The United States, Canada, and China all use long distance land lines linked by transformer hubs built with iron cores that store electrical energy to be distributed to areas on the electrical grid. These lines are vulnerable to solar charging from cascading solar particle rain that reaches the surface. What happens is the lines are super charged and the extra electrical energy reaches the transformer hub where the iron core is superheated and then the system causes a shutdown, from here there is a cascading shutdown of the system knocking down the electrical grid over large areas. An event like this happened from a solar event in 1989 in Quebec Canada where over a million people lost power for over nine hours. Events like this can be avoided if we have enough warning of a solar storm where the grid can be manually shutdown before the storm reaches Earth thus the event is halted and then put back online after the event has gone. Better to shut the system down and reboot than to have to start from scratch. The truth is there are not many of these transformer hubs and to rebuild them all would take many years.

Solar Radiation:

Solar radiation can kill a person. Radiation from the sun if you are on a space craft can cause cellular damage and can result in cancer or at higher doses in the short term death. The solar radiation from the 1989 solar storm that knocked out power in Canada would have killed an astronaut or cosmonaut if they'd of been outside the craft on a space walk from radiation exposure.

The Dangers

Should we ignore the fact that we are in the cross-hairs of a solar storm and go on with business as usual? I believe we deserve to suffer what will result from our ignorance if we do. There is a possibility that we could all be shot back 200 years to a time before industry and electricity. The facts are there, should we ignore that the Sun is an unforgiving nuclear threat to our modern day life.

Solar Storms in History - 1859 Super Solar Storm

1859 Super Storm: The summer of 1859 saw the worst solar storm on record. That summer massive sun-spots were recorded by astronomers and at the start of September of that year a Coronal Mass Ejection was blasted directly at the Earth... this massive ejection reached the Earth in less than one day reaching Earth in just 18 hours, this was unprecedented in history because CMEs take between three and four days to reach earth. The high solar radiation and electrically charged particles of the sun reached us in just 8 minutes traveling at the speed of light. This was observed around the world and in Europe and North America caused the telegraph system to overload and even started some of the telegraph offices on fire. If this event had happened today, the consequences would be devastating.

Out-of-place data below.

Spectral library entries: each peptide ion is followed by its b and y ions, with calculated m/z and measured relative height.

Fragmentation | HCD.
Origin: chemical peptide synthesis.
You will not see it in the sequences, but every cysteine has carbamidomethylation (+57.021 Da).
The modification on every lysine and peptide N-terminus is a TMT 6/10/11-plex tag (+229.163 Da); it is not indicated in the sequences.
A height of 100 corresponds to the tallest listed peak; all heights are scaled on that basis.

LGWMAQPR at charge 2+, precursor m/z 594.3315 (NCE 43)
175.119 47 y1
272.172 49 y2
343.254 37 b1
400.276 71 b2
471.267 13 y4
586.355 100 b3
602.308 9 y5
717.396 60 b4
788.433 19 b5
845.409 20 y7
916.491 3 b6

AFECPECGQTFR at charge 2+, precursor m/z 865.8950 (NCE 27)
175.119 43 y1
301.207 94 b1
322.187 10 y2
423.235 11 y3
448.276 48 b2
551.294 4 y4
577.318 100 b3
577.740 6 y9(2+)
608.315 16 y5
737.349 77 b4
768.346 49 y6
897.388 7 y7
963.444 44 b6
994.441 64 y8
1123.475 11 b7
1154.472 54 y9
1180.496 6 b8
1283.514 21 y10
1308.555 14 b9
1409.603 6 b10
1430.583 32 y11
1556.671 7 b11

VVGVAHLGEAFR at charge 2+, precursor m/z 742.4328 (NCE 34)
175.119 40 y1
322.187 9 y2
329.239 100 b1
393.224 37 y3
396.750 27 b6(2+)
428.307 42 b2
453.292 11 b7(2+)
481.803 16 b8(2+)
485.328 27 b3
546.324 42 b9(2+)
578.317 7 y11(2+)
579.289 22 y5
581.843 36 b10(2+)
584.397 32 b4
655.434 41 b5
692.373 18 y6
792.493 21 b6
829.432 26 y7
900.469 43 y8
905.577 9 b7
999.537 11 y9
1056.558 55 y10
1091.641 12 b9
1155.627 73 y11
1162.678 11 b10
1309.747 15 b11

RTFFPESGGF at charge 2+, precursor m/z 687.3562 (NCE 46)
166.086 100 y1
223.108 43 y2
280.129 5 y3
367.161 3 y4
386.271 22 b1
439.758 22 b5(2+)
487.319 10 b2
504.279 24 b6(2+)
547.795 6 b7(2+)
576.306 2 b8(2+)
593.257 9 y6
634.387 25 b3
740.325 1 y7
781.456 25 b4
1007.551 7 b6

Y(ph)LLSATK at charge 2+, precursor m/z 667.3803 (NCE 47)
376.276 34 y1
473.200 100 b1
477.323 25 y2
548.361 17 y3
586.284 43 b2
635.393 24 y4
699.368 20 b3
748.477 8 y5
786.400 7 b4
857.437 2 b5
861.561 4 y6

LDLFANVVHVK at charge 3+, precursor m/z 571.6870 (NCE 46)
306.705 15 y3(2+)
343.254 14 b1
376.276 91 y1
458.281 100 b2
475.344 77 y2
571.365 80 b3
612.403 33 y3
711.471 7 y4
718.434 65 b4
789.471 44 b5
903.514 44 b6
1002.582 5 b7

How Can This Effect Us?

Lets Just use our imaginations for a moment... How dependant on technology are we? Do you use a microwave, a phone, a stove, a refrigerator, watch television, have electrical lamps, have a gas powered or even an electric car, a computer at home and at work, a cell phone, a PDA or ipod, a stereo, air conditioning, heating in your home, a bank account with an ATM card? Well every one of these technologies are dependant on the electrical grid. All aspects of our convenient lifestyles would be shut down. Food will spoil, cash won't flow, commerce will cease, and everything from medications to fuel will halt from distribution... the ramifications are hard to imagine. Hospitals will be death zones, gas stations frozen and unable to pump, cars stalled on the roads, stores would be looted, pharmacies will be over-run, and emergency resources will be maxed out. This is the reality of what could happen if we are hit by a large geomagnetic solar storm. The best thing to do is be prepared like you would be for any disaster. You can learn more about preparing for an even like this on my hubpage - End Times Survival Network. 


This website uses cookies

As a user in the EEA, your approval is needed on a few things. To provide a better website experience, uses cookies (and other similar technologies) and may collect, process, and share personal data. Please choose which areas of our service you consent to our doing so.